Do I have the right insurance cover through my super?

Most people automatically receive insurance cover when they join a super fund, but how do you know this cover is the right level for you?

I am often asked by people if they have the right amount of insurance. As you would expect my answer is nearly always, “it depends”. The truth is I don’t have enough information to answer the question.  However, ask an individual this same question, and they would equally be unable to answer through having insufficient information. This is because individuals only know their personal circumstances and typically financial experts only possess the technical know-how.

With a few pointers you can learn the basic financial information to determine how much insurance is right for you. So let’s look at the different life insurances you can get through your super and what things you should consider when choosing the level of cover you need.


Income Protection (IP) Insurance

As the name suggests, this insurance provides you with replacement income should illness or injury prevent you from earning your normal income. The most important thing to understand about Income Protection insurance is that the law only allows you to claim Income Protection insurance of up to 75% of your pre-tax earnings. With this in mind it’s quite easy to understand how much Income Protection insurance you need.

Generally, you should have Income Protection equal to 75% of your earnings. Obviously, if you have uncertain income or are self-employed its not this simple. In these cases I would suggest you use one of the free to use advice services outlined at the bottom of this article.

The more complex aspect of Income Protection is understanding and selecting the right waiting period.


Waiting Period

The “waiting period” refers to the time from when the injury or illness first commenced until you can claim the insurance. I.e. A 60 day waiting period means insurance won’t be paid unless the illness or injury continues to prevent you from working for more than 60 days.

The shorter the waiting period the more expensive the insurance premium, so if you can have a longer waiting period you will be saving money.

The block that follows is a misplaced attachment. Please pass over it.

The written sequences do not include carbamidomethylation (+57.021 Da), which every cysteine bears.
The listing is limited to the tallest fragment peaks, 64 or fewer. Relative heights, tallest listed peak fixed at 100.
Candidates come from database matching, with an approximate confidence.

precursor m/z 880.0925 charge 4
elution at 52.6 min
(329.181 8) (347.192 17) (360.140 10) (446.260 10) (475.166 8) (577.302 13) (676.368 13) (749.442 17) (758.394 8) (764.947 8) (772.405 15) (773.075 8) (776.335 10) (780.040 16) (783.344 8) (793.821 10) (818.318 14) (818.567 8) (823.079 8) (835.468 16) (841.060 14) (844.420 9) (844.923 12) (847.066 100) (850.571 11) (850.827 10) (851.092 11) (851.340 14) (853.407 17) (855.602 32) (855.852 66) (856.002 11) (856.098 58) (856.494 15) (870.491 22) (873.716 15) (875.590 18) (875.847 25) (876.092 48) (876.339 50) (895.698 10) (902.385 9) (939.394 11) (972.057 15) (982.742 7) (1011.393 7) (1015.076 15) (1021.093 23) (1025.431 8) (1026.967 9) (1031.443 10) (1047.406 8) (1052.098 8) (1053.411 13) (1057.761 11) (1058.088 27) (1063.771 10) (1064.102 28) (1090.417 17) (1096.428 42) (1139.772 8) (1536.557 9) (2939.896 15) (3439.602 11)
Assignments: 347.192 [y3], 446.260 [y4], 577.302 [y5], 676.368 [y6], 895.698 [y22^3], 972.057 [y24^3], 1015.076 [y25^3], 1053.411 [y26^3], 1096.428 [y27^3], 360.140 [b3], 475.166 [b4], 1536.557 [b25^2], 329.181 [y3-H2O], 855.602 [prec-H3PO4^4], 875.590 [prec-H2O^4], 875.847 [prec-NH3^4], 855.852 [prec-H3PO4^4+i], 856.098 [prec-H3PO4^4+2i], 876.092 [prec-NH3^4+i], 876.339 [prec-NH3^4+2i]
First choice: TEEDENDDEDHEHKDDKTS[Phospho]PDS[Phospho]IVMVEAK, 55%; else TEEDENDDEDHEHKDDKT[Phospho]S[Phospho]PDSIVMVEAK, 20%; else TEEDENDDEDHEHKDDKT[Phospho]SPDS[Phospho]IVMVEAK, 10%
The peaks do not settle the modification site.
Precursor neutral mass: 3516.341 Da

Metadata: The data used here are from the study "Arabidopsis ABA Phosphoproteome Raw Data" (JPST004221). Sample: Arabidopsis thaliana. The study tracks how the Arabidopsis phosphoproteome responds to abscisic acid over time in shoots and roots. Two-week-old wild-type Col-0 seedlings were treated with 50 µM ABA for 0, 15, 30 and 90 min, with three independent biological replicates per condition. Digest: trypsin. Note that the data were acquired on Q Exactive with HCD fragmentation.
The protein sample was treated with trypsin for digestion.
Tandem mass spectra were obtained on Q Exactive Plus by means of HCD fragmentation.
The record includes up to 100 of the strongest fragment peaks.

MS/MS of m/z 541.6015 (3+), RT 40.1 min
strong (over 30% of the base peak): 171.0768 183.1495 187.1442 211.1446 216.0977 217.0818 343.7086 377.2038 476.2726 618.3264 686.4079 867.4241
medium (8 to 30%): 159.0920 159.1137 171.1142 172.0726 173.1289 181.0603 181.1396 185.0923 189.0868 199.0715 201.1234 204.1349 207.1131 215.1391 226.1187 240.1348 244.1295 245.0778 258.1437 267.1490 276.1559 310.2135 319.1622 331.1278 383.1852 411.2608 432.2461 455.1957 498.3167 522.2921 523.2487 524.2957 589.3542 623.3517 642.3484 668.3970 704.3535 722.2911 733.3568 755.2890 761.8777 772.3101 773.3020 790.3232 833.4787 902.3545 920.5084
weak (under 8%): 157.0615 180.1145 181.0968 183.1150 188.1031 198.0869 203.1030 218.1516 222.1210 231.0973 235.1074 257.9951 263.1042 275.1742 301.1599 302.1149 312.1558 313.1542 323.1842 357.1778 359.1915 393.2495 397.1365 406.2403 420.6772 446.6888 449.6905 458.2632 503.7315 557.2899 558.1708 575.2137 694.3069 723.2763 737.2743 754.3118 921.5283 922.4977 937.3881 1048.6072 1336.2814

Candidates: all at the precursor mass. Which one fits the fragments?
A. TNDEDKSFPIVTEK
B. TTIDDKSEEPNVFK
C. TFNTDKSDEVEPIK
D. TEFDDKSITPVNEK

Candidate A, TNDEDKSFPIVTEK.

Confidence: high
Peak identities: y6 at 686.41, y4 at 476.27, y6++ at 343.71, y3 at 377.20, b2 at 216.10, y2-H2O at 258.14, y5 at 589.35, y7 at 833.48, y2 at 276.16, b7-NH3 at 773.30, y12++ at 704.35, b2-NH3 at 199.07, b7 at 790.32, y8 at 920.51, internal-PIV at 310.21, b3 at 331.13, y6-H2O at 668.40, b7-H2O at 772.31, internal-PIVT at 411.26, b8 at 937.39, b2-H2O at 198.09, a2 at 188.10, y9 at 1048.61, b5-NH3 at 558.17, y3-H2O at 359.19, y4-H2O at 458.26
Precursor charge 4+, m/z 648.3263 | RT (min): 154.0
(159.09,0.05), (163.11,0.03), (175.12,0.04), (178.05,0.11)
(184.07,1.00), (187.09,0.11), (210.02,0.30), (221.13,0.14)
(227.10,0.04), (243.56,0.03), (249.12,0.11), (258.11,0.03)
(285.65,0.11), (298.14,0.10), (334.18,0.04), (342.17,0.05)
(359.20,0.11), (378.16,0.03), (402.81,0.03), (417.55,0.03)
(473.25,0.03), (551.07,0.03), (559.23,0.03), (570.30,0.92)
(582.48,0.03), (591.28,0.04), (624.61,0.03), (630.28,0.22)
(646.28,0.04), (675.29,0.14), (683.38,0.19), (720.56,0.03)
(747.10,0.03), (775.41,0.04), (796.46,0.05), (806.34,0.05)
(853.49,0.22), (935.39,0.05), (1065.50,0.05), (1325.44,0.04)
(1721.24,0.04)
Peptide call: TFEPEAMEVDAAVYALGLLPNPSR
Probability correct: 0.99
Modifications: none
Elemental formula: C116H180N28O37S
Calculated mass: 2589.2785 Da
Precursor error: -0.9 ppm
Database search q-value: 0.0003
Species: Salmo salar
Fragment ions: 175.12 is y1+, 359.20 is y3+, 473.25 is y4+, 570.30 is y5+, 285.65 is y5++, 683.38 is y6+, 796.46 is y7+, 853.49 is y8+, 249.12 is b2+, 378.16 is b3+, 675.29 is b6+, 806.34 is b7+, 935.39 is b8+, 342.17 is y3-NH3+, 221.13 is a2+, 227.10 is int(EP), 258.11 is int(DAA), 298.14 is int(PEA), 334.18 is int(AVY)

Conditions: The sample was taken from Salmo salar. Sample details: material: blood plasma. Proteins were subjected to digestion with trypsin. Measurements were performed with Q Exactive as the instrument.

When considering the right waiting period for you, consider how long you can cover your expenses without working. There are a few things you should think about here:

  • What leave do you have that could be used should you be unable to work, i.e. sick leave, annual leave, long-service leave, etc.
  • What savings do you have that could be used to cover your expenses if you stopped working.

Once you understand these you should be able to determine whether a 30 day, 60 day or 90 day waiting period is best for you.


Life Insurance

Life Insurance (often also referred to as Death Cover) provides a once-off payment to your dependants should you pass away. This payment is in addition to your existing super account balance.

Like all insurance it’s important to have the right level of cover. Too low, and your dependants may suffer further pain from stressful financial aftershocks. Too high, and you may be eroding too much of your retirement savings, preventing you from living the retirement you are called to.

So, how do you determine the right amount?

Start by asking yourself (and dare I say discuss with your spouse/family), ‘what burdens do I want removed for my family if I were to pass away?’

  • Maybe you want to have the mortgage paid off. Or, maybe you want to cover 5 years of the rent on the family home.
  • Maybe your children are at a local Christian School and you don’t want the costs to force the children out of their school community.
  • Maybe you want to ensure your spouse has time away from work to re-adjust by having enough money to cover household expenses for 6 or 12 months.